Why the question of Russia’s occupation of the Ukrainian peninsula remains, and will remain, open
In the context of legal and ideological disputes around the cessation of the Russian war on Ukraine supposedly using diplomacy, there appear to be constant, stubborn efforts to remove Crimea from the framework of the discussion. Moreover, this is being done, not just in the West, but even among Ukraine’s top politicians, some of whom say, “First Donbas and the Minsk accords, and then, at some point later, Crimea...”
At his meeting with US President Trump in Helsinki, Russian President Putin decided to “shut up” the US by announcing that the issue of Crimea was closed once and for all. History has seen many such pronouncements. In soviet times, it was considered an unquestionable truth that the USSR would survive until worldwide communism was established, but in fact it lasted less than 70 years. The Third Reich was called “millennial,” but its millennium lasted all of 13 years. Take Viktor Mironenko, a one-time Komsomol leader in the Ukrainian SSR and the USSR, now an assistant to Mikhail Gorbachev: in an interview with a Kyiv paper, he declared that Russia would never fall apart, that no one should count on it, because its collapse was impossible. Given actual outcomes in history, such pronouncements need to be taken with a grain of salt, especially where they use words like “forever,” “never,” “everyone,” “no one,” “nothing,” and so on. And there is no rush to consider an issue “closed once and for all.”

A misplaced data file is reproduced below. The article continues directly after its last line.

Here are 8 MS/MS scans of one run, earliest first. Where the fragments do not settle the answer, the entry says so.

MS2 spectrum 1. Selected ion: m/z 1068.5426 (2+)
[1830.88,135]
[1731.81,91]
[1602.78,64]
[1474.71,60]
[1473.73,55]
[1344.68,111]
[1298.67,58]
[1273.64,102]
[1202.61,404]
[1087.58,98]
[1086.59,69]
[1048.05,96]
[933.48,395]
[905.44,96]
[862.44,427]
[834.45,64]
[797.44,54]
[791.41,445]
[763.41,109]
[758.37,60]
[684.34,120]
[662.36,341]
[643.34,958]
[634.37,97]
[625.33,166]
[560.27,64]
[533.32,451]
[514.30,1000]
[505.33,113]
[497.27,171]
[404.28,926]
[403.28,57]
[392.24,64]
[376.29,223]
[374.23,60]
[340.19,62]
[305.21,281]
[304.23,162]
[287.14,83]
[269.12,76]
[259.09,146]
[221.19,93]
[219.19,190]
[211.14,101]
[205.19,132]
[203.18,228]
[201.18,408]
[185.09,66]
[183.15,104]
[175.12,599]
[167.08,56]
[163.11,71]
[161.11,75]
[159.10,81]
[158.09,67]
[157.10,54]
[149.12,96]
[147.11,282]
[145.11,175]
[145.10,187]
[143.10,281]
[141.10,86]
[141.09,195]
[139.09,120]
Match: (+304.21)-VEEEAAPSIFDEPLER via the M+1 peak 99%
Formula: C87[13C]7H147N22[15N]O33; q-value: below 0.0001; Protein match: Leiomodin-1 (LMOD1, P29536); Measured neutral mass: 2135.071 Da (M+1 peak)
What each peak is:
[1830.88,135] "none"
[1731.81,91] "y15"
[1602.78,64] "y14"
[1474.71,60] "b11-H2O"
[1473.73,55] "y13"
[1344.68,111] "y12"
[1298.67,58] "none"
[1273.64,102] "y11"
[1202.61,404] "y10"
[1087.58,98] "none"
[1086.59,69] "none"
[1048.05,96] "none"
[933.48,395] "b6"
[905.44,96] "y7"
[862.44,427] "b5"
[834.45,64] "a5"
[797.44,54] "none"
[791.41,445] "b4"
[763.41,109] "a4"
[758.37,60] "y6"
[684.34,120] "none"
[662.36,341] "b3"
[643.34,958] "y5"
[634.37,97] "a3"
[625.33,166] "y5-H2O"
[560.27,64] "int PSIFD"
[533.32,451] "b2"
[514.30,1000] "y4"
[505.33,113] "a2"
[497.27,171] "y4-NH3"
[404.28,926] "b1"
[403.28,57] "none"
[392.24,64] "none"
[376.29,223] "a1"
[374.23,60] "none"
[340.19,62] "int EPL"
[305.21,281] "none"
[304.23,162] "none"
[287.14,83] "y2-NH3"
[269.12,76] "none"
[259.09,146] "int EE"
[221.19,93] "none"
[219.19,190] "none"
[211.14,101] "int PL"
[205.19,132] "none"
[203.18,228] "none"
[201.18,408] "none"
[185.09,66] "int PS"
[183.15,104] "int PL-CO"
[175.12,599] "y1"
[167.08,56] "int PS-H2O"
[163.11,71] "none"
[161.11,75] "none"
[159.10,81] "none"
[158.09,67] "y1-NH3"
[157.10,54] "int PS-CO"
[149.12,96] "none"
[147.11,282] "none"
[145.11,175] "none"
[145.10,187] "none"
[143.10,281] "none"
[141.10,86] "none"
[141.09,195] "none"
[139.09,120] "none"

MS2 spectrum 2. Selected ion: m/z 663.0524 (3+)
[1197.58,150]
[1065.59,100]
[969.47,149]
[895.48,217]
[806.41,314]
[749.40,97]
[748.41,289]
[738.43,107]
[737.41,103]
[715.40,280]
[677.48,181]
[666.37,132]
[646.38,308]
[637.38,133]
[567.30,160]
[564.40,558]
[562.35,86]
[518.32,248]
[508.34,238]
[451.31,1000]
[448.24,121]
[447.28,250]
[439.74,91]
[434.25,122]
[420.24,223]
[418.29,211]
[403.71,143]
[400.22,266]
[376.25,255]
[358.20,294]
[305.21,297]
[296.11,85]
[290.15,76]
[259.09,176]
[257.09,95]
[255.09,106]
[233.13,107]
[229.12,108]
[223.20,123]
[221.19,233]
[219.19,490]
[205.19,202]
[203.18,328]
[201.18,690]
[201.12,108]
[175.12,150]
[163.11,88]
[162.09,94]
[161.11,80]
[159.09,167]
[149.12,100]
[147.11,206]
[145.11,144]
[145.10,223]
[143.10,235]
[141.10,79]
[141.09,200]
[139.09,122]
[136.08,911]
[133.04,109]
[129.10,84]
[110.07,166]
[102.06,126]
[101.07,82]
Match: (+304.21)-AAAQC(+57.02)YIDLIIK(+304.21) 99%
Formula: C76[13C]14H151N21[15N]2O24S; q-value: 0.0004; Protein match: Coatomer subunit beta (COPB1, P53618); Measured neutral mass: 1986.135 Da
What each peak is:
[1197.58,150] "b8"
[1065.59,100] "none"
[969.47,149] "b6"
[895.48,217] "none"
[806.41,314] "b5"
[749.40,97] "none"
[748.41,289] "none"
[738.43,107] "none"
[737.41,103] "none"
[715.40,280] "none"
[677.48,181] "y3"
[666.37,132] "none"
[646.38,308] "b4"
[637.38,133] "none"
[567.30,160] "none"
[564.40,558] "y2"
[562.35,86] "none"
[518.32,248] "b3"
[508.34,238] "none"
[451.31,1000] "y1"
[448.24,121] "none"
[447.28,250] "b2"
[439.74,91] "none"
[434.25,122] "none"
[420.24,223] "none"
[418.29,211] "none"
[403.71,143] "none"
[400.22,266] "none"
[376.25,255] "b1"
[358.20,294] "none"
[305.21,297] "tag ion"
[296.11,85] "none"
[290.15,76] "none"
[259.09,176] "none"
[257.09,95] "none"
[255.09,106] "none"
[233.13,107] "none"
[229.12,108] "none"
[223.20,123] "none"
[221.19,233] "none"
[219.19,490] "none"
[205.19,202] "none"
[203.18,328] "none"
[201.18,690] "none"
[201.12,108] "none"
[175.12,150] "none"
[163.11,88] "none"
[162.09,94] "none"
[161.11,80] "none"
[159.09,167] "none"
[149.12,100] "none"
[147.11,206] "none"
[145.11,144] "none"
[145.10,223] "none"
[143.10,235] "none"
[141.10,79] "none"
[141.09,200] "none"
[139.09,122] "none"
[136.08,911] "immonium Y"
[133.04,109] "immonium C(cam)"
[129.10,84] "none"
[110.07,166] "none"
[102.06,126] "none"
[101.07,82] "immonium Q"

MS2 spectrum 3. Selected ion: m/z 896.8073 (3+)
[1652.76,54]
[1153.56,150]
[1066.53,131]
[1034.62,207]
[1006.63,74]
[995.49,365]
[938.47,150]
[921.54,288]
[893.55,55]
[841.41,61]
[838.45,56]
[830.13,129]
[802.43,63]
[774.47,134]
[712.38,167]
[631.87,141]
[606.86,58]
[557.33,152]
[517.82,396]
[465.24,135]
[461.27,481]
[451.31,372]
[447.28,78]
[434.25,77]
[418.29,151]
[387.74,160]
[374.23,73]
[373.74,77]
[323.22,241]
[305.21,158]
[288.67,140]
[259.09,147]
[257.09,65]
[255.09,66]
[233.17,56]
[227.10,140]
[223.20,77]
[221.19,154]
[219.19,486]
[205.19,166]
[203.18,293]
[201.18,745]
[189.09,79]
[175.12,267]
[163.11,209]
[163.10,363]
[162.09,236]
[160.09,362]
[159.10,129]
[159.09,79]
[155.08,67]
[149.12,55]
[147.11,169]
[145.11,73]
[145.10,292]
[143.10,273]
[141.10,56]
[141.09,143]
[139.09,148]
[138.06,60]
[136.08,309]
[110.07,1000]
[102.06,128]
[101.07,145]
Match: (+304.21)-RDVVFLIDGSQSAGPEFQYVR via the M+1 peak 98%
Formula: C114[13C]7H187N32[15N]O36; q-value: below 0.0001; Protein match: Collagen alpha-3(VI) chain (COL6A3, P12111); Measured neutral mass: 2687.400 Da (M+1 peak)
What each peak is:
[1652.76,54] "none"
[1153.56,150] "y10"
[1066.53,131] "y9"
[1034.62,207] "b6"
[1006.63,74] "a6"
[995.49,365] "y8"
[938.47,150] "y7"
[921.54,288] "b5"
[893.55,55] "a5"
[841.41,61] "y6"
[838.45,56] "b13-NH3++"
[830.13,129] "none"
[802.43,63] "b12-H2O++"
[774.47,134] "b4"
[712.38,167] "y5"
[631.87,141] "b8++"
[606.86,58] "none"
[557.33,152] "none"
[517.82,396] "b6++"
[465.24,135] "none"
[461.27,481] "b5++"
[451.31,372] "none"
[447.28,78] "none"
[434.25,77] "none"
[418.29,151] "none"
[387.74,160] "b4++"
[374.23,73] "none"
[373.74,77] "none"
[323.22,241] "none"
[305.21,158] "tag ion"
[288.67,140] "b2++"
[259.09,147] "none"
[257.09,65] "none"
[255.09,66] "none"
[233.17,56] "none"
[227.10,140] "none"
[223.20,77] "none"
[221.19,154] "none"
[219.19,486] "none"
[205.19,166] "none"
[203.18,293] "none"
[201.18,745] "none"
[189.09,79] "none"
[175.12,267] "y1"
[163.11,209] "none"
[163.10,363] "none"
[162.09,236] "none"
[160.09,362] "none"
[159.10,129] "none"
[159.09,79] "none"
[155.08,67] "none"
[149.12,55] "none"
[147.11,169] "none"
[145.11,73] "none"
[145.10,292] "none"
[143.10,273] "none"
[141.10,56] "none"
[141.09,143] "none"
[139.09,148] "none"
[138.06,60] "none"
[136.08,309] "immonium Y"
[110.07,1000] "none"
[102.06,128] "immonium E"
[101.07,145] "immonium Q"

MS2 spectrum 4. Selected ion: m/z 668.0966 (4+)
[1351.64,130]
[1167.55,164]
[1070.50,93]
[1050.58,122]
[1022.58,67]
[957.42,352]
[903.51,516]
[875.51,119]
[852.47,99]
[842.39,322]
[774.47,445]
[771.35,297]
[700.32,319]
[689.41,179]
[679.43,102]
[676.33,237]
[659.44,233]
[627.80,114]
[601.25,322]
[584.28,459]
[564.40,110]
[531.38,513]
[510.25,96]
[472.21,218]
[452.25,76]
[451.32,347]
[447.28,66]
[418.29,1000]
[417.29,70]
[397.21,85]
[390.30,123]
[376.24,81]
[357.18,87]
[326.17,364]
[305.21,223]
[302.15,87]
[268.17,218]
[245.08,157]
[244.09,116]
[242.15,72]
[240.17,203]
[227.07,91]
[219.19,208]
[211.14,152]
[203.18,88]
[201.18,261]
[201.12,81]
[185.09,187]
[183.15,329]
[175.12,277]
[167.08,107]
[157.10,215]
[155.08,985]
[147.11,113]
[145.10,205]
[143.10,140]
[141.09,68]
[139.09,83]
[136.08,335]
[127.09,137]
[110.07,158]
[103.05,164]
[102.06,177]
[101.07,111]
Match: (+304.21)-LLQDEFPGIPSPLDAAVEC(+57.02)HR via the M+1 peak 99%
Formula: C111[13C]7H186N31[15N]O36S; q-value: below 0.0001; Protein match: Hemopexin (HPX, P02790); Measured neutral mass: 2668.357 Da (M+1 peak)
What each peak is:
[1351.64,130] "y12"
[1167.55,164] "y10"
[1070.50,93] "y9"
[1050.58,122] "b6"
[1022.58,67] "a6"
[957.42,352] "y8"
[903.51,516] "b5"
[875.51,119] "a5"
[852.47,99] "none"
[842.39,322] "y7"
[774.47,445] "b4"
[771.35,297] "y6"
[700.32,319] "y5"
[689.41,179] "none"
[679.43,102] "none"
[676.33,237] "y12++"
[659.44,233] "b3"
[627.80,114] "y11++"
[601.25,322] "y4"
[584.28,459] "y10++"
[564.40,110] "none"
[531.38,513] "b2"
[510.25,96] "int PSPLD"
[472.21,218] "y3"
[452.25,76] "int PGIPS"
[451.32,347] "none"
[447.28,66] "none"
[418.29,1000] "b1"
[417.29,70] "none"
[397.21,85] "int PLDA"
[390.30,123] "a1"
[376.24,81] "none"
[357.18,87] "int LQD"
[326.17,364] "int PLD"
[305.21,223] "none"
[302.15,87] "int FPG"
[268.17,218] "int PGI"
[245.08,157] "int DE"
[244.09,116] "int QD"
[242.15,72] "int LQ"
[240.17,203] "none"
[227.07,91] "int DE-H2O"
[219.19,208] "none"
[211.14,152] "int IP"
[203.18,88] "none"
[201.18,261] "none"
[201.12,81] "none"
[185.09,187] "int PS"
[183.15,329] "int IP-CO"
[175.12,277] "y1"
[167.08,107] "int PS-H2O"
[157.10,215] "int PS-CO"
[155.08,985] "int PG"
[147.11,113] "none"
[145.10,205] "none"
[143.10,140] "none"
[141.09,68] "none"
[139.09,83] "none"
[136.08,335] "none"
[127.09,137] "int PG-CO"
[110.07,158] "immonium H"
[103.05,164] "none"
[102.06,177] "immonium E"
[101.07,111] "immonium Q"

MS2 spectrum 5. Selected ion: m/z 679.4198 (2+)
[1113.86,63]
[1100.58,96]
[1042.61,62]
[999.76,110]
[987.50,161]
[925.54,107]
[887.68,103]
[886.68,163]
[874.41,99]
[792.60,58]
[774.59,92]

Unfortunately, there are those among Ukraine’s media, politicians, political analysts, pollsters, and journalists who are trying very hard to “close the Crimea question.” All too often, crocodile tears are shed about awful Russian propaganda—and it truly is awful—has completely brainwashed Crimeans and because of that just about everyone in Crimea violently hates Ukraine and worships Russia. As proof of this, they refer to polls taken on the peninsula that are more than a little suspect. For starters, how objective can any numbers be in a poll that’s taken under a harsh occupying regime? Why don’t these same pollsters try surveying people in North Korea? When I was a student in the philosophy department of Kyiv University, what could I have responded back in 1977 if someone had walked up to me on Khreshchatyk and asked me what I thought of the policies of the Communist Party? Perhaps these sociologists would have been interested in hearing from the prisoners in Buchenwald what they thought of the actions of the commandant of their camp and would afterwards have patted themselves on the back about the “objective” information they had gathered.
Some pollsters and journalists are unembarrassed to talk about the opinion of residents of Yalta, Sevastopol, Simferopol, Yevpatoria... Of course for those who are within the system of official Russian positions, there is complete freedom of speech, as it was at one time for soviet citizens who took exercised it to “strengthen socialist democracy and the soviet system.” But to speak out on Ukraine’s behalf means to end up being interrogated by the FSB, so only very rare individuals are brave enough to even whisper: “It was a lot better under Ukraine.” And what does it say about those who run polls in annexed Crimea and in occupied Donbas, effectively acting as agents provocateurs by placing their respondents at risk of the regime’s sharp ax.